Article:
Unions & NGOs oppose foreign investor privileges in trans-atlantic trade deal
A coalition of 177 trade unions and campaign organisations from both sides of the Atlantic have demanded the exclusion of Investor-State Dispute Settlement (ISDS) mechanisms from the EU-USA free trade deal, or Trans-Atlantic Trade and Investment Partnership (TTIP). Signatories include the TUC, the global ITUC and our US equivalent the AFLCIO; environment groups Greenpeace, Friends of the Earth and the Sierra Club; and many more.
The reasons for this opposition (communicated to the chief negotiators on both sides, USTR Ambassador Michael Froman and Trade Commissioner Karel de Gucht) are that ISDS forces governments to use taxpayer funds to compensate corporations for public health, environmental, worker and other public interest policies and government actions – and/or undermines democratic decision-making; as well as because European and US legal systems are more than capable of handling investment disputes.
I’ve blogged before about the impact ISDS can have on the law-making powers of democratically elected governments (especially, in the UK< on plans to restore public control of the NHS), and about the special rights that ISDS provides to foreign employers (over and above domestic employers, as well as everyone else). This latest letter makes it clear that ISDS will become a key issue in the negotiation of the TTIP, and the European Commission’s hostile response to these criticisms suggest we’re striking a nerve.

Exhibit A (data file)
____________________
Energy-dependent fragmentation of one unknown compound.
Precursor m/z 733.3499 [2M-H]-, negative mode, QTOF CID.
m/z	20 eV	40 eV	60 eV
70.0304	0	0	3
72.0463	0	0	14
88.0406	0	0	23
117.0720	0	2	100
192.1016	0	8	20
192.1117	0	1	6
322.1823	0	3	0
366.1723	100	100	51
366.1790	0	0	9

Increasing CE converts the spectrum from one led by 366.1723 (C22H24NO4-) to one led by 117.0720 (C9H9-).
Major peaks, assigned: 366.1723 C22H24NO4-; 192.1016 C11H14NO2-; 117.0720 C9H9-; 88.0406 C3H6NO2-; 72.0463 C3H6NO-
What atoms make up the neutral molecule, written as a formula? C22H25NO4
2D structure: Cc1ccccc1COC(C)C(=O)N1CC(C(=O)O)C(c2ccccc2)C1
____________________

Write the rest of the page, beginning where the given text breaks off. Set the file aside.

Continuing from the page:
The Commission, which is now having to defend its ISDS proposals against civil society, public representatives and some EU member states – even hackers and open source enthusiasts, claims that all sorts of protections will be built into the deal. According to the Commission’s rebuttal, you have to ask what point there is in including ISDS provisions. That, and the reluctance of the Commission to reveal the actual wording they’re proposing for the Canada-EU Trade Agreement (CETA), which they say provides a model for the TTIP chapter, makes me suspicious. So does the Commission’s reluctance to entertain the alternatives to ISDS being suggested by Joe Stiglitz and the UN Conference on Trade and Development.
It’s possible that the Commission is mostly concerned that having its hand tied in the TTIP negotiations on ISDS will allow the US to demand other concessions in return, but the argument against ISDS is being made in the USA as well, and not just by unions, consumer groups and environmentalists.
If ISDS isn’t removed from TTIP altogether, or watered down so much it isn’t worth including, it has the potential to make TTIP impossible to sign. That’s a message we’ll be making to members of Congress and the European Parliament due to be elected in June, as well as governments on both sides of the Atlantic in 2014.